UK Energy and Clean Growth Minister says she got ‘really frustrated’ at those EU countries blocking higher targets for vehicle emissions at recent summit
Claire Perry, the UK’s Energy and Clean Growth Minister, has admitted she is “angry” at European colleagues for blocking more ambitious emissions reductions targets for new cars and vans.
Speaking yesterday at the BusinessGreen Leaders Summit, Perry admitted she was left “really frustrated” during last week’s Council negotiations in the European Union, where energy ministers decided new emissions targets for vehicles.
Asked how she felt in the wake of last week’s report from the IPCC, which warned the world faced escalating climate risks and a unprecedented challenge to slash greenhouse gas emissions over the next 12 years, Perry said the report sparked a combination of pride in the UK’s decarbonisation record, a sense of responsibility to deliver more rapid progress, and anger at those industrialised nations that have failed to deliver sustained emissions reductions as a result of “ideological” policy decisions.
EU environment ministers last week settled on a target to cut tailpipe emissions by 35 per cent by 2030, despite the fact well over half of EU states – including the UK – were pushing for a more ambitious 40 per cent cut.
A coalition of Germany, Bulgaria, Slovakia, Hungary and Poland blocked the approval of the higher target.
Perry said the meeting was an example of the frustration she feels when Britain’s track record of cutting emissions is not always matched by other industrialised nations.
“I felt a little bit angry that we have worked really hard in this country to embrace this and deliver policies, and I get really frustrated with other countries, major developed countries like the ones we were negotiating CO2 emissions reductions with in Europe this week for cars and vans,” she said. “Because of our Road to Zero [strategy] we were absolutely pushing for the highest level of ambition along with other countries, and we kind of had to settle for less because of the immense lobbying power of some industries in other countries. I felt a little bit angry about that.”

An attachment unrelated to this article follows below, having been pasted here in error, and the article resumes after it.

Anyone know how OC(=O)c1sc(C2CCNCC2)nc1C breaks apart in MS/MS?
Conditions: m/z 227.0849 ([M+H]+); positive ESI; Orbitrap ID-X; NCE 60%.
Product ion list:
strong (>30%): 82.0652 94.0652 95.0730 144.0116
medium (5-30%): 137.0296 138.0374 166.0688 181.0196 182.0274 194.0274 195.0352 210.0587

The German car industry is one of the most powerful in the world, employing almost 750,000 people and producing six million cars a year – 35 per cent of Europe’s total. It has been widely blamed for lobbying to water down future carbon targets, even as it seeks to step up investment in low emission models.
The decision to agree to a lower emissions target for 2030 disappointed many climate campaigners. “It shows how far the commission and some member states have shrunk from climate leadership, putting carmakers’ interests first despite the dire warning of the effects of dangerous climate change,” said Greg Archer, clean vehicles director at Transport & Environment.
In contrast, the UK has spent the last week talking up its climate achievements as part of its inaugural Green GB Week. The Department of Business, Energy and Industrial Strategy (BEIS) has released a flurry of fresh green policies as part of the event, including funding for green heating projects and a fresh push to expand the green finance market.
Perry’s speech at the BusinessGreen Leaders Summit included a promise of more action to cut emissions from the UK’s building sector, with the government promising to launch a new innovation competition next year to develop the ‘Home of 2030’.
Perry also announced a new collaboration with the International Finance Corporation (IFC) to introduce an international market accelerator for green construction. She said the government will provide £106m of funding, with the intention of mobilising £2bn of private investment in green buildings.